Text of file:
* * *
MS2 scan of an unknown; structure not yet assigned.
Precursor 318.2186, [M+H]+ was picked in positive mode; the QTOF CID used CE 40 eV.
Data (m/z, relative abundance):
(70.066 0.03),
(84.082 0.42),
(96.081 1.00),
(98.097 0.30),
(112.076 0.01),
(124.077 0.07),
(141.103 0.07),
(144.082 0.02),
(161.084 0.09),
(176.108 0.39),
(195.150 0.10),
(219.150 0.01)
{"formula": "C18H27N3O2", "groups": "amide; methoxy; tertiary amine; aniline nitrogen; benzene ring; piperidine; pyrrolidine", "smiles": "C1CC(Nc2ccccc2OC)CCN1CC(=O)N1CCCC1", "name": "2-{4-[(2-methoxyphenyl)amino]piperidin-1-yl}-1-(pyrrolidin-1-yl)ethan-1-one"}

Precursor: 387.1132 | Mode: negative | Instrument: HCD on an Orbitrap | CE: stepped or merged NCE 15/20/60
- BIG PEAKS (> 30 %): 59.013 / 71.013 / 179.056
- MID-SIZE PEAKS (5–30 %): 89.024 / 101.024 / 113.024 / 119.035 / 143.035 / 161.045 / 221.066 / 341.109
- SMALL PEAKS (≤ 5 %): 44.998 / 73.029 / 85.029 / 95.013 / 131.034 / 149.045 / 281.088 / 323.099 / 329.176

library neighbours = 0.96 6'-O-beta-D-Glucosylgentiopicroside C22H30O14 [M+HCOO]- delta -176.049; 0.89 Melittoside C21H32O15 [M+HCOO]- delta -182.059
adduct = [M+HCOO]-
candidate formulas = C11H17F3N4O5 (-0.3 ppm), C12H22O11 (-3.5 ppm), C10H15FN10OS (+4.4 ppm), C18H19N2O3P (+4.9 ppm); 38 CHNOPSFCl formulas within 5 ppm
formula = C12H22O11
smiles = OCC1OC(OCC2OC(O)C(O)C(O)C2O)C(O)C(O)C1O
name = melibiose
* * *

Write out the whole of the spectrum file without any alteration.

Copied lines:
MS2 scan of an unknown; structure not yet assigned.
Precursor 318.2186, [M+H]+ was picked in positive mode; the QTOF CID used CE 40 eV.
Data (m/z, relative abundance):
(70.066 0.03),
(84.082 0.42),
(96.081 1.00),
(98.097 0.30),
(112.076 0.01),
(124.077 0.07),
(141.103 0.07),
(144.082 0.02),
(161.084 0.09),
(176.108 0.39),
(195.150 0.10),
(219.150 0.01)
{"formula": "C18H27N3O2", "groups": "amide; methoxy; tertiary amine; aniline nitrogen; benzene ring; piperidine; pyrrolidine", "smiles": "C1CC(Nc2ccccc2OC)CCN1CC(=O)N1CCCC1", "name": "2-{4-[(2-methoxyphenyl)amino]piperidin-1-yl}-1-(pyrrolidin-1-yl)ethan-1-one"}

Precursor: 387.1132 | Mode: negative | Instrument: HCD on an Orbitrap | CE: stepped or merged NCE 15/20/60
- BIG PEAKS (> 30 %): 59.013 / 71.013 / 179.056
- MID-SIZE PEAKS (5–30 %): 89.024 / 101.024 / 113.024 / 119.035 / 143.035 / 161.045 / 221.066 / 341.109
- SMALL PEAKS (≤ 5 %): 44.998 / 73.029 / 85.029 / 95.013 / 131.034 / 149.045 / 281.088 / 323.099 / 329.176

library neighbours = 0.96 6'-O-beta-D-Glucosylgentiopicroside C22H30O14 [M+HCOO]- delta -176.049; 0.89 Melittoside C21H32O15 [M+HCOO]- delta -182.059
adduct = [M+HCOO]-
candidate formulas = C11H17F3N4O5 (-0.3 ppm), C12H22O11 (-3.5 ppm), C10H15FN10OS (+4.4 ppm), C18H19N2O3P (+4.9 ppm); 38 CHNOPSFCl formulas within 5 ppm
formula = C12H22O11
smiles = OCC1OC(OCC2OC(O)C(O)C(O)C2O)C(O)C(O)C1O
name = melibiose